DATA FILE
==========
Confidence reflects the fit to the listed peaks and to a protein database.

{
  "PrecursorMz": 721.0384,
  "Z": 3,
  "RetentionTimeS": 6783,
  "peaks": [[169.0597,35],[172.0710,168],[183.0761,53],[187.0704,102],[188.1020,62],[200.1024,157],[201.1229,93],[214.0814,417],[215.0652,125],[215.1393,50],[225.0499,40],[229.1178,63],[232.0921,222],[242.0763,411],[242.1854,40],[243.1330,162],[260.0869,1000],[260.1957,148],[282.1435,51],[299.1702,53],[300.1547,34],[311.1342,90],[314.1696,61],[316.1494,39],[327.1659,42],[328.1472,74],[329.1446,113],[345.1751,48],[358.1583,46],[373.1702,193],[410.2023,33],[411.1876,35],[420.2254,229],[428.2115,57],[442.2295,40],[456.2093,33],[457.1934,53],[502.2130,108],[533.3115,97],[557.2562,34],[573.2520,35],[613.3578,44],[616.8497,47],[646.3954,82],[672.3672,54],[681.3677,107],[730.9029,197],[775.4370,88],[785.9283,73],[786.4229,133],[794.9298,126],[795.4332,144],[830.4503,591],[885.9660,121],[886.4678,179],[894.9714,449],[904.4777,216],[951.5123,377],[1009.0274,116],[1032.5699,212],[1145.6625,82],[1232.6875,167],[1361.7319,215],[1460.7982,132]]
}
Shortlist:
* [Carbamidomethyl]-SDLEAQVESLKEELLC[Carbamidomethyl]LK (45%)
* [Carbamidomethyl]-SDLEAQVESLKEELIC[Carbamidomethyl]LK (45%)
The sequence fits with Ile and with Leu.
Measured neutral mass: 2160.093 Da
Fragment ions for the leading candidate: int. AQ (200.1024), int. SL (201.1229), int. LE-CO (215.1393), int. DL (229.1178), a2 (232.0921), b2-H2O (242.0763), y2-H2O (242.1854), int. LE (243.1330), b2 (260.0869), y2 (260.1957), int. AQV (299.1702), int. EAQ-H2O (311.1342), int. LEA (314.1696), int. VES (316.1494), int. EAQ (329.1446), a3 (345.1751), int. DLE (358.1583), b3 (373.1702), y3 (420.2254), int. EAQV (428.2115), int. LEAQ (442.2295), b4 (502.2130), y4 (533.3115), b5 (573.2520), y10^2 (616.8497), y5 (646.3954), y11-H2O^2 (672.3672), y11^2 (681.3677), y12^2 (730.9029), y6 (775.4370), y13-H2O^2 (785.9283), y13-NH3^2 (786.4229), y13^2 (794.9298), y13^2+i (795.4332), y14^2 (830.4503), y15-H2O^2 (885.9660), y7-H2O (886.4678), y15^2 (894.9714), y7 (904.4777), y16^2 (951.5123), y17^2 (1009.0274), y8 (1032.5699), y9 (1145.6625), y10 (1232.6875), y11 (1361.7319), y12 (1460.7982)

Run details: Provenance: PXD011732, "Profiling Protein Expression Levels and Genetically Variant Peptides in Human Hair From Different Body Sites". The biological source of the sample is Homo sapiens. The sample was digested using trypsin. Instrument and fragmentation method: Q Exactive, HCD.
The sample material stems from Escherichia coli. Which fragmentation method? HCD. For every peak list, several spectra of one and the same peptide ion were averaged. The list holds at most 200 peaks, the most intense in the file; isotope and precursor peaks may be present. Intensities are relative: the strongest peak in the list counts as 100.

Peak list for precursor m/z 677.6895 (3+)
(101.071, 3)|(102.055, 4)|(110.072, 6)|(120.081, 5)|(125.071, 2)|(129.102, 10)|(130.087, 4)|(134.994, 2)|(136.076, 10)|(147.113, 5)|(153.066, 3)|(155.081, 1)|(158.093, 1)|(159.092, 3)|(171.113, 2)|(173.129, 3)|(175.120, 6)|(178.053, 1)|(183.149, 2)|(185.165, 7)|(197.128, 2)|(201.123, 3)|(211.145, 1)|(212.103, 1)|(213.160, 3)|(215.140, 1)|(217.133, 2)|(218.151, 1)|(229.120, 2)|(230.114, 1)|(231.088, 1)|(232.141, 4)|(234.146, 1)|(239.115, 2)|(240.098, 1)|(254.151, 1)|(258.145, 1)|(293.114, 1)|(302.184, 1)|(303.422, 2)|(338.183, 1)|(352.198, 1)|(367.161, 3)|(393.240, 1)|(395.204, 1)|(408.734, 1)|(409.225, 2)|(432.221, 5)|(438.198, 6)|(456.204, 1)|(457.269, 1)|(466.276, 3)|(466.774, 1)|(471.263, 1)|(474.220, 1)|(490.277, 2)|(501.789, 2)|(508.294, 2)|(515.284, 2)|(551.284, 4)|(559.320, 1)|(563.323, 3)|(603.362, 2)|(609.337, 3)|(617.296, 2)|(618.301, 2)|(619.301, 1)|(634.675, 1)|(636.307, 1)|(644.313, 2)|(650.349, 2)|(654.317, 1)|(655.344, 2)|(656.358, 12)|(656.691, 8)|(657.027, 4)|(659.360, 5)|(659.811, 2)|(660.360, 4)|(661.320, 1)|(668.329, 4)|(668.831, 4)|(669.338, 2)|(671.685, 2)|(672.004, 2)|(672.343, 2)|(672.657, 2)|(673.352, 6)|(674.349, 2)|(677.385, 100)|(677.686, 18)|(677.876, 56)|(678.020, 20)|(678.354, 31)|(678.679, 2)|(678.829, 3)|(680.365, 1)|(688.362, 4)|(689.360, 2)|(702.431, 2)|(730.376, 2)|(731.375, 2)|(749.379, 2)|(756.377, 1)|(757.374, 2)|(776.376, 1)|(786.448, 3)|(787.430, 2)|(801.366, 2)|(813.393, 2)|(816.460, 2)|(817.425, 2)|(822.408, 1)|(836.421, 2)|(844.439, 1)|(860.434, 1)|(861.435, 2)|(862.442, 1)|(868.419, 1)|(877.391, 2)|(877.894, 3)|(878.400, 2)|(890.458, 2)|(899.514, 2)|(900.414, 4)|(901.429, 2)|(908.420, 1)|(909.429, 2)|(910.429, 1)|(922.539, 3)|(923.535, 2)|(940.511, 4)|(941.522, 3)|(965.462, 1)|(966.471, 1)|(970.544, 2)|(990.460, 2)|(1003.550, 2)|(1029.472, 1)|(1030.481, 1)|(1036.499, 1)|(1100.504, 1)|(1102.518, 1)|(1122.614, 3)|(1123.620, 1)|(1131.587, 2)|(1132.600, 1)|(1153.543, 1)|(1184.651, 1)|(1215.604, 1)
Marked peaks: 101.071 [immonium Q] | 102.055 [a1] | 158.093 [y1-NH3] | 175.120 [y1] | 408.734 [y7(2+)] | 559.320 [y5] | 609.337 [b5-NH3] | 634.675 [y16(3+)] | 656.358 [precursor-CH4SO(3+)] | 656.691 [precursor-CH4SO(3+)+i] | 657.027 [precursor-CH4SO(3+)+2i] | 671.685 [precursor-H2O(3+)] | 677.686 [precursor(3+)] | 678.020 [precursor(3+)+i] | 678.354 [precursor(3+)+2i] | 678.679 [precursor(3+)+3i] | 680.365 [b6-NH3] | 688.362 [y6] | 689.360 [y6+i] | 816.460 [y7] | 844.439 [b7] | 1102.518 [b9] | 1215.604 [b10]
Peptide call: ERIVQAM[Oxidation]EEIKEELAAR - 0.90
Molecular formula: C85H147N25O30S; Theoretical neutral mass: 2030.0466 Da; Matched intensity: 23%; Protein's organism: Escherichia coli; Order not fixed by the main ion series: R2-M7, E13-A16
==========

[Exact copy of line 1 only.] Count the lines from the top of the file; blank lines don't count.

Confidence reflects the fit to the listed peaks and to a protein database.